Over the years my taste for shoes has changed dramatically. There was a time I was a real shoe horse. I especially loved color coordinating shoes with clothing and I had boxes and boxes of very high heeled dress shoes and casual flats with all kinds of ornamentation on them. Many had matching handbags. I have to admit, it was a costly and indulgent habit.
I pretty much got cured from that when my daughter started college. One day she told me that some yellow shoes I wore to an event at her college were an embarrassment to her. I decided in that moment to never wear anything but plain black/brown/white/or beige shoes again and, for the most part, I haven’t. There are some hot pink house slides and a pale pink casual flat that break up the monotony of black on the floor of my closet.
As with the athletic shoes, I have a couple of brands whose plain black flats I’ve purchased over and over, changing only when the style was discontinued. The fact that I developed a foot problem several years ago further entrenched my reformed shoe habit…..no heels, no decorations, nothing to call any attention to my shoes….just sturdy support, comfort, and nondescript style.
Walking through a shoe department does not tempt me in the least. There might be no more than 2 pairs in the entire department that would accomodate my narrow range of preferences. I waste very little time in trying on shoes. I know my style, color, and size and can direct the sales clerk in a matter of seconds to what I want.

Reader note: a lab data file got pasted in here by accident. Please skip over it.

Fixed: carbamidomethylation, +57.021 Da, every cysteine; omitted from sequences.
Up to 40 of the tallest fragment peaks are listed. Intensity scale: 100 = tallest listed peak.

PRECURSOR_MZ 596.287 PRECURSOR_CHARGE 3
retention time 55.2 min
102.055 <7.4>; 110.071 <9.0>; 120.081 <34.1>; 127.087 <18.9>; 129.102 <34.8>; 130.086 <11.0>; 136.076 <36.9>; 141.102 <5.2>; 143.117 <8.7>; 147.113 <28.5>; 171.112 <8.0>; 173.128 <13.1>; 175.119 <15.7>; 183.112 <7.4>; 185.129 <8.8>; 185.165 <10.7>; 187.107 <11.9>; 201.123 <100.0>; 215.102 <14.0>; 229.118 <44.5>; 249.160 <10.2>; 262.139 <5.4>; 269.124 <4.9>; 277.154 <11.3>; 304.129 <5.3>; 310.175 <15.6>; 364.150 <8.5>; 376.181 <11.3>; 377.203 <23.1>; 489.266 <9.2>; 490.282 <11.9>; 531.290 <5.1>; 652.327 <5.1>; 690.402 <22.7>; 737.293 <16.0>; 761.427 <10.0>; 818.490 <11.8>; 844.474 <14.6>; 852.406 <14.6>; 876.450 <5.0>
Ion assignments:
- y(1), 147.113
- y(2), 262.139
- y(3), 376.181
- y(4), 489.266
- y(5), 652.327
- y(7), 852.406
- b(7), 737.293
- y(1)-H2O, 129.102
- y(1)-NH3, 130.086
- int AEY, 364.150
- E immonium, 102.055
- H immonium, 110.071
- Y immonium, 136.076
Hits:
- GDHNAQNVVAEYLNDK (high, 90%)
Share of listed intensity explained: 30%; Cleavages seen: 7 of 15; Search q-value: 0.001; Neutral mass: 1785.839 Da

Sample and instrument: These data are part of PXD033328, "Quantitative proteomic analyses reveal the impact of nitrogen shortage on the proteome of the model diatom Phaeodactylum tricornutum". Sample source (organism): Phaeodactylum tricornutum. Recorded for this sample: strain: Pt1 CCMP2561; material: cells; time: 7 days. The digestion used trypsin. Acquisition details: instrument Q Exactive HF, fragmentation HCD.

Odd how a single encounter can change one’s preference and practice in such a matter. It probably says something unflattering about me……that I am incredibly stubborn and will cut off my nose to spite my face. Rather than have risked another dressing down by someone for my gaudy choice in shoes, I’d simply quit choosing anything that could call attention to my choice at all. Maybe I was overly sensitive to criticism. Maybe I realized how incredibily foolish it was to spend money for decorative features for something that is, essentially, utilitarian.
Sometimes when I read Ephesians 6, about one’s feet being “fitted with the readiness that comes from the gospel of peace”, I am reminded of how shoes brought something less than peace in my spirit. The less I think about shoes the more at peace I am. So day after day I rotate among the 2 or 3 pair currently in the rotation and any discussion by my friends of shoe shopping can cause me to immediately tune out. Shoes, quite simply, are just no longer my thing.
Come to think of it, I’ve also abandoned massages, pedicures, manicures, and eye liner…..all due to similar utilitarian reasons. I am reminding myself more and more of my grandmother, Annie Elma, a real no-nonsense, practical kind of woman. I’ve observed, though, that I have to restrain myself, at times, from making judgments on others who have not made the austere choices that I have. I have to remember that my choices are not a reflection of any moral superiority, but simply personal preferences I’ve made, based on circumstances that have nothing to do with right or wrong.